First and fore­most, it mat­ters whether you’re in the strong ver­sion of dou­ble crux (co­op­er­a­tive, con­sent-based) or the weak ver­sion (you, as an agent, try­ing to im­prove the con­ver­sa­tional dy­namic, pos­si­bly in the face of di­rect op­po­si­tion). In par­tic­u­lar, if some­one is cur­rently riled up and con­ceives of you as rude/​hos­tile/​the en­emy, then say­ing some­thing like “I just think we’d make bet­ter progress if we talked about the un­der­ly­ing rea­sons for our be­liefs” doesn’t sound like a plea for co­op­er­a­tion—it sounds like a trap.

So, if you’re in the weak ver­sion, the pri­mary strat­egy is to em­body the ques­tion “What do you see that I don’t?” In other words, ap­proach from a place of ex­plicit hu­mil­ity and good faith, draw­ing out their be­lief struc­ture for its own sake, to see and ap­pre­ci­ate it rather than to un­der­mine or at­tack it. In my ex­pe­rience, peo­ple can “smell it” if you’re just play­ing at good faith to get them to ex­pose them­selves; if you’re hav­ing trou­ble re­ally get­ting into the spirit, I recom­mend med­i­tat­ing on times in your past when you were em­bar­rass­ingly wrong, and how you felt prior to re­al­iz­ing it com­pared to af­ter re­al­iz­ing it.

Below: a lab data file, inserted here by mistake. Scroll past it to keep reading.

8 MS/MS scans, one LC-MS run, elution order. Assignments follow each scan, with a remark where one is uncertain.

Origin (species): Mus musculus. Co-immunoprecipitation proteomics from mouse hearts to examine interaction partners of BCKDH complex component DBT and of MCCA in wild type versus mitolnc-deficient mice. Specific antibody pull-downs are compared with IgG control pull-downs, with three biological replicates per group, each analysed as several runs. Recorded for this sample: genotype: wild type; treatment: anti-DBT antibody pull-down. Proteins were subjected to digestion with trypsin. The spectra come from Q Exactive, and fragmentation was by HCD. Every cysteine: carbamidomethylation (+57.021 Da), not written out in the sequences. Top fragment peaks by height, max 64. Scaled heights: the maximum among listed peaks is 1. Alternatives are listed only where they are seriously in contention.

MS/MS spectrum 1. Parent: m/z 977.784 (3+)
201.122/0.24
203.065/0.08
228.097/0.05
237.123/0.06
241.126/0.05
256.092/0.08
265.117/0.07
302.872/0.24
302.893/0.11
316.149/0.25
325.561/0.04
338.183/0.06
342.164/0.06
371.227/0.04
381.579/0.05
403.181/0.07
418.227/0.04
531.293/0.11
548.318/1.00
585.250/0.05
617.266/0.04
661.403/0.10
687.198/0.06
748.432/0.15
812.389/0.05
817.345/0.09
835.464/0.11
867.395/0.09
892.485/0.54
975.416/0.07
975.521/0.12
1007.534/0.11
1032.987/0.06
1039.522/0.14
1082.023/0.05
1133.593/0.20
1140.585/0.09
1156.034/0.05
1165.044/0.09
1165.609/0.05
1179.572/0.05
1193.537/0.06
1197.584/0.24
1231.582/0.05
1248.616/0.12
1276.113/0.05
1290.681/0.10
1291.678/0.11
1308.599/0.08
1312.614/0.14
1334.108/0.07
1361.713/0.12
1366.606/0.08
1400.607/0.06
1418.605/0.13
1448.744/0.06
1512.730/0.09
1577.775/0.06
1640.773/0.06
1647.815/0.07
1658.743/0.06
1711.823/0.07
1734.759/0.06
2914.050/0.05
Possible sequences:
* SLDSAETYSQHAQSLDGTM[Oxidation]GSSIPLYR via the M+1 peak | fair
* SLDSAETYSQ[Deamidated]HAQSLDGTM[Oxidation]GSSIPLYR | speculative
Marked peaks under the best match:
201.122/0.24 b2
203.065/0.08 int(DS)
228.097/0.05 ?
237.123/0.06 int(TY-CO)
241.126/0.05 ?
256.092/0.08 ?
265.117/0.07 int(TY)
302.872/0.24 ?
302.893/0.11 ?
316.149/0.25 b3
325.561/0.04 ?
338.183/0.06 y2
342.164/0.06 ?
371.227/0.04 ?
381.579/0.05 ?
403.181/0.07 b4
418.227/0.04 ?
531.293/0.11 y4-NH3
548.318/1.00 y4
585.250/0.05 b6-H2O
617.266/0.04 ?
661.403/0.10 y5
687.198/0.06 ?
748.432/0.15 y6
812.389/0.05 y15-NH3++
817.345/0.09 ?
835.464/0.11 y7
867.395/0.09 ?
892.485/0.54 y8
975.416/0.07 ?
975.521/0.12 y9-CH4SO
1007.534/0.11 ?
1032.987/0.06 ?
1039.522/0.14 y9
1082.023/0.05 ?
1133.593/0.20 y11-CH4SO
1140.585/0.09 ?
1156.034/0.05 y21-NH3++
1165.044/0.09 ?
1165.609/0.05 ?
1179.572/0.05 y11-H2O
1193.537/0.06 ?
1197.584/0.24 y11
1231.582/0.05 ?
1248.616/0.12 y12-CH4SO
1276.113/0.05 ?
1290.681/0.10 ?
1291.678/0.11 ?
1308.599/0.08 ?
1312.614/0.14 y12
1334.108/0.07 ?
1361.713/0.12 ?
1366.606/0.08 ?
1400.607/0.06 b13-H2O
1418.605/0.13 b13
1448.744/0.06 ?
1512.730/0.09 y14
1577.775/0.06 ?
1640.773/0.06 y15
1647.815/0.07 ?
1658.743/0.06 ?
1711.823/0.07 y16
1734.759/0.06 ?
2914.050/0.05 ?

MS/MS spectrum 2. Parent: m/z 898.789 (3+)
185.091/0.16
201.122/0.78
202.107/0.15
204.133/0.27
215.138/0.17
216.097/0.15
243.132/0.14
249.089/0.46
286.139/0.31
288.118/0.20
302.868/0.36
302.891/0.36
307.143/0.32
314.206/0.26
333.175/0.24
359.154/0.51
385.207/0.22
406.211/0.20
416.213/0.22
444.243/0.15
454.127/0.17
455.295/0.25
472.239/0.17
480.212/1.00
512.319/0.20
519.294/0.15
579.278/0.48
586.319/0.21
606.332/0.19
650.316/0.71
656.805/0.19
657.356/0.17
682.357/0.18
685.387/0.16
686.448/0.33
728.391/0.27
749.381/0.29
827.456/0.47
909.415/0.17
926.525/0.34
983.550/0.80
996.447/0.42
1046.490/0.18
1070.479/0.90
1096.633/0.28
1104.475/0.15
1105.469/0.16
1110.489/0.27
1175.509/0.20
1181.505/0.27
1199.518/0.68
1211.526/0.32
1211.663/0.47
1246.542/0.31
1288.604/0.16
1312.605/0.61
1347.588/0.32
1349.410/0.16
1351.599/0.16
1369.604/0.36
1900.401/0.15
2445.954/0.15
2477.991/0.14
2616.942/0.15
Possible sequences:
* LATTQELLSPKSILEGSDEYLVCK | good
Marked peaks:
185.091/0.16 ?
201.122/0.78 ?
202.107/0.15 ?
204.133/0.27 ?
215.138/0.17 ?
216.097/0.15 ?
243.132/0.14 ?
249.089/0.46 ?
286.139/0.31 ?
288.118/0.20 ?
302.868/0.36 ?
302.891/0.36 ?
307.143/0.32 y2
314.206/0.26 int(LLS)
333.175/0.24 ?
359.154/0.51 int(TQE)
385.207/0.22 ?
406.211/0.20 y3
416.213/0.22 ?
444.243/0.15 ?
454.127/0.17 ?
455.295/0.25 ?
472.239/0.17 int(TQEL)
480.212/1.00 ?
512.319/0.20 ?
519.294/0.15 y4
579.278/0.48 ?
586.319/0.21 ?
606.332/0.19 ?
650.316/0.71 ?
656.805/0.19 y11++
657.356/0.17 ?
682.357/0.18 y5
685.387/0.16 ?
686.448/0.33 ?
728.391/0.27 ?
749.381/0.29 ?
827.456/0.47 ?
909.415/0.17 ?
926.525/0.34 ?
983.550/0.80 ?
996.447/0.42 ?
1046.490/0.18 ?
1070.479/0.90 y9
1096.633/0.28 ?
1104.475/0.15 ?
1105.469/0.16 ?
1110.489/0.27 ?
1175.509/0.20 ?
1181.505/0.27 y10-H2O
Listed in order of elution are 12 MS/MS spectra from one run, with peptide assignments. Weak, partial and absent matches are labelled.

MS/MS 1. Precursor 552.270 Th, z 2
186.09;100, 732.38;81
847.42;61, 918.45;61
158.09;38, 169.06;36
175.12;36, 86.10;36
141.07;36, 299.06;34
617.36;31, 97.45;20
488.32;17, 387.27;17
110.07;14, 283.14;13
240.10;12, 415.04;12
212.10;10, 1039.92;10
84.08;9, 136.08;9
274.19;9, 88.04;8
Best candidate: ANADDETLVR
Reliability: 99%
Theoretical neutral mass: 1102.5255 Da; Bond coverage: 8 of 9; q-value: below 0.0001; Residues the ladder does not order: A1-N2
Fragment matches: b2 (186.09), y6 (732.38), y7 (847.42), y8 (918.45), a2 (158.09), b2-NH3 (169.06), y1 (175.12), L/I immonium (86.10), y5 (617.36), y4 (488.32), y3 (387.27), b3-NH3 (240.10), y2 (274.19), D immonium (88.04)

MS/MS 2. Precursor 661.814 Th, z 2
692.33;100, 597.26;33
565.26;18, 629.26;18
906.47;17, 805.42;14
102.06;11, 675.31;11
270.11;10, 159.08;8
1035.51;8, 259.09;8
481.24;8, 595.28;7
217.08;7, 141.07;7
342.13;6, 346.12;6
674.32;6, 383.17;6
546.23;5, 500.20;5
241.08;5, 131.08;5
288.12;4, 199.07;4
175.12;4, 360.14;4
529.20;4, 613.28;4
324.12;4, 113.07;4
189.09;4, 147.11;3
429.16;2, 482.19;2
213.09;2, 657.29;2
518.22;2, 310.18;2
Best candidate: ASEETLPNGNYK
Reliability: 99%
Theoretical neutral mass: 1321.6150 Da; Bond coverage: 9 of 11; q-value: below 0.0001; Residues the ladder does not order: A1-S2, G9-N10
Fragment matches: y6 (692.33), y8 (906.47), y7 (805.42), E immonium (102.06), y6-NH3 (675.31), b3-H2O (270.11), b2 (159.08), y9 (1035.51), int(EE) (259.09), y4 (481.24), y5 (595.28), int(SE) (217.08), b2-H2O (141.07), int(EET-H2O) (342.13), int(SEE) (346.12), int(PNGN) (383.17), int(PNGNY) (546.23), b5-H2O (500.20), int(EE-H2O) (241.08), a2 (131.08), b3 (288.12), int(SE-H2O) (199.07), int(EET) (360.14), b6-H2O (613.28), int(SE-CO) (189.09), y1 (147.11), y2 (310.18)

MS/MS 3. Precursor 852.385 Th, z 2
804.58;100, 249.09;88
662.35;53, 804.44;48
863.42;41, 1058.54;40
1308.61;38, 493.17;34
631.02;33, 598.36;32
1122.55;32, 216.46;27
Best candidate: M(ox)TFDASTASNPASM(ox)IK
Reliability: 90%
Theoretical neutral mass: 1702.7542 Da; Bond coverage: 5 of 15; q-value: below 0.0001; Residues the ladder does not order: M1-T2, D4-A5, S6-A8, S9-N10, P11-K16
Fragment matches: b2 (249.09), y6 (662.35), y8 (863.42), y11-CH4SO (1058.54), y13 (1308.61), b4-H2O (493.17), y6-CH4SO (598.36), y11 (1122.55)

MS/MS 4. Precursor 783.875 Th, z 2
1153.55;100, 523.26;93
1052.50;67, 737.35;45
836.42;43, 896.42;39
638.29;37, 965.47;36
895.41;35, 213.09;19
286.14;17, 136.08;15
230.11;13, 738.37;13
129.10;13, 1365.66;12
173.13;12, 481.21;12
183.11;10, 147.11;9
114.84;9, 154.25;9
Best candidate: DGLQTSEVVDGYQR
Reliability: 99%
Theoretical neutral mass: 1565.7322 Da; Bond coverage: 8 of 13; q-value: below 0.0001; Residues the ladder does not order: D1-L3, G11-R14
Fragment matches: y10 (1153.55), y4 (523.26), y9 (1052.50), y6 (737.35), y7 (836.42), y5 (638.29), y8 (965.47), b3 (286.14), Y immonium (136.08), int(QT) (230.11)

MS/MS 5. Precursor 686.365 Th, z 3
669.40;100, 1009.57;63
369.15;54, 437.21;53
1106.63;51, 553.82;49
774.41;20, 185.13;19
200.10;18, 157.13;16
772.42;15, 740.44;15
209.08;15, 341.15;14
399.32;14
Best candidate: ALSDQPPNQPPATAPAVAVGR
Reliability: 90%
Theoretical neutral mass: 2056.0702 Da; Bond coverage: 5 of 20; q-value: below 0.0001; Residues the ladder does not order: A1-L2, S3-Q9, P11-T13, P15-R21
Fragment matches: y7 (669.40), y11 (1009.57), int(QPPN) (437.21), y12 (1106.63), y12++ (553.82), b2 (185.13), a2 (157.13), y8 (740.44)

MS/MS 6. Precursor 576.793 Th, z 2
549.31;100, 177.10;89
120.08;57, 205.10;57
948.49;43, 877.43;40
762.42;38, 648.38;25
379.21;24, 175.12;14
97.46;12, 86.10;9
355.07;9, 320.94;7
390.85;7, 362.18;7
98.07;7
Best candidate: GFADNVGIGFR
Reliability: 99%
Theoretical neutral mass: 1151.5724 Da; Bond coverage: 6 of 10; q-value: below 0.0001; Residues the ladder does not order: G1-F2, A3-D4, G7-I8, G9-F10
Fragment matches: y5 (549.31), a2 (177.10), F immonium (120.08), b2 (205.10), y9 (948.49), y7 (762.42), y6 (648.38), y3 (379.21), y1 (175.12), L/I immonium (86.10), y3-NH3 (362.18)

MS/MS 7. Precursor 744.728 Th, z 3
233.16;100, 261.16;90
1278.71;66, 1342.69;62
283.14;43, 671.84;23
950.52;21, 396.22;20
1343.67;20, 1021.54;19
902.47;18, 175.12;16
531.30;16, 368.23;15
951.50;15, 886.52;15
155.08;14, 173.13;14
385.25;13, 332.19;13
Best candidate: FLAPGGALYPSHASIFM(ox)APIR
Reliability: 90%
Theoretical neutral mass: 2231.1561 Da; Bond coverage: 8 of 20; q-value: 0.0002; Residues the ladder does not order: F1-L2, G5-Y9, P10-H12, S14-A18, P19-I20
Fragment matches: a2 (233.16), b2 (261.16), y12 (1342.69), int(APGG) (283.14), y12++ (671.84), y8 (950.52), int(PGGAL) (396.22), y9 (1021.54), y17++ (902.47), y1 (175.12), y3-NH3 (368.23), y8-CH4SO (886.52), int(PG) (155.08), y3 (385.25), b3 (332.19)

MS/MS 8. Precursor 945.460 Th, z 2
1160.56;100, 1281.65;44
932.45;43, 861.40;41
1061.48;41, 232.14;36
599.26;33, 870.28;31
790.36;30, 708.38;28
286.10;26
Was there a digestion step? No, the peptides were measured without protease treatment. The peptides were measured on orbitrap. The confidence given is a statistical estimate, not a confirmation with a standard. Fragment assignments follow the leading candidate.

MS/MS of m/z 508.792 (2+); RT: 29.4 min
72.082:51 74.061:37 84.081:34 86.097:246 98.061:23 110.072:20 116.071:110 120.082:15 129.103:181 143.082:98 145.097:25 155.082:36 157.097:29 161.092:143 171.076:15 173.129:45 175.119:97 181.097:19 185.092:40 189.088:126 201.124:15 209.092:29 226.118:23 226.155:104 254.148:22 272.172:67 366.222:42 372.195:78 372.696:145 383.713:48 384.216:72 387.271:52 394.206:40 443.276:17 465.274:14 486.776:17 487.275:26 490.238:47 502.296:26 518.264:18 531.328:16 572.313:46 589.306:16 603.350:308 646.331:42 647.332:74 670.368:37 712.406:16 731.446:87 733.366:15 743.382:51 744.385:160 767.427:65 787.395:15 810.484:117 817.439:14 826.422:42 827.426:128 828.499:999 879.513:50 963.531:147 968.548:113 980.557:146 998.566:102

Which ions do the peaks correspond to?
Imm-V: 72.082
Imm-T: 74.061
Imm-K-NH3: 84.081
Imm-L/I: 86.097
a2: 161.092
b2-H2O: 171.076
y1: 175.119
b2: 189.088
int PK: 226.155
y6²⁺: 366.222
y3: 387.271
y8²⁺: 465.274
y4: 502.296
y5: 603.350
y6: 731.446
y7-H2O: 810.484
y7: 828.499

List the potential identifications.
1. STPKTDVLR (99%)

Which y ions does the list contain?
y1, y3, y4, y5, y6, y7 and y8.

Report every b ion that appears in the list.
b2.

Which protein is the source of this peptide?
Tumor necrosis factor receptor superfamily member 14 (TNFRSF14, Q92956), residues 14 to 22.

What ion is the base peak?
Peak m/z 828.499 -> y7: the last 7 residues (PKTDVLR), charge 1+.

(If you’re un­able or un­will­ing to swal­low your pride or set aside your sense of jus­tice or fair­ness hard enough to re­ally do this, that’s ac­tu­ally fine; not ev­ery dis­agree­ment benefits from the dou­ble-crux-na­ture. But if your ac­tual goal is im­prov­ing the con­ver­sa­tional dy­namic, then this is a cost you want to be pre­pared to pay—go­ing the ex­tra mile, be­cause a) go­ing what feels like an ap­pro­pri­ate dis­tance is more of­ten an un­der­shoot, and b) go­ing an ac­tu­ally ap­pro­pri­ate dis­tance may not be enough to over­turn their en­trenched model in which you are The Enemy. Pa­tience- and san­ity-in­duc­ing rit­u­als recom­mended.)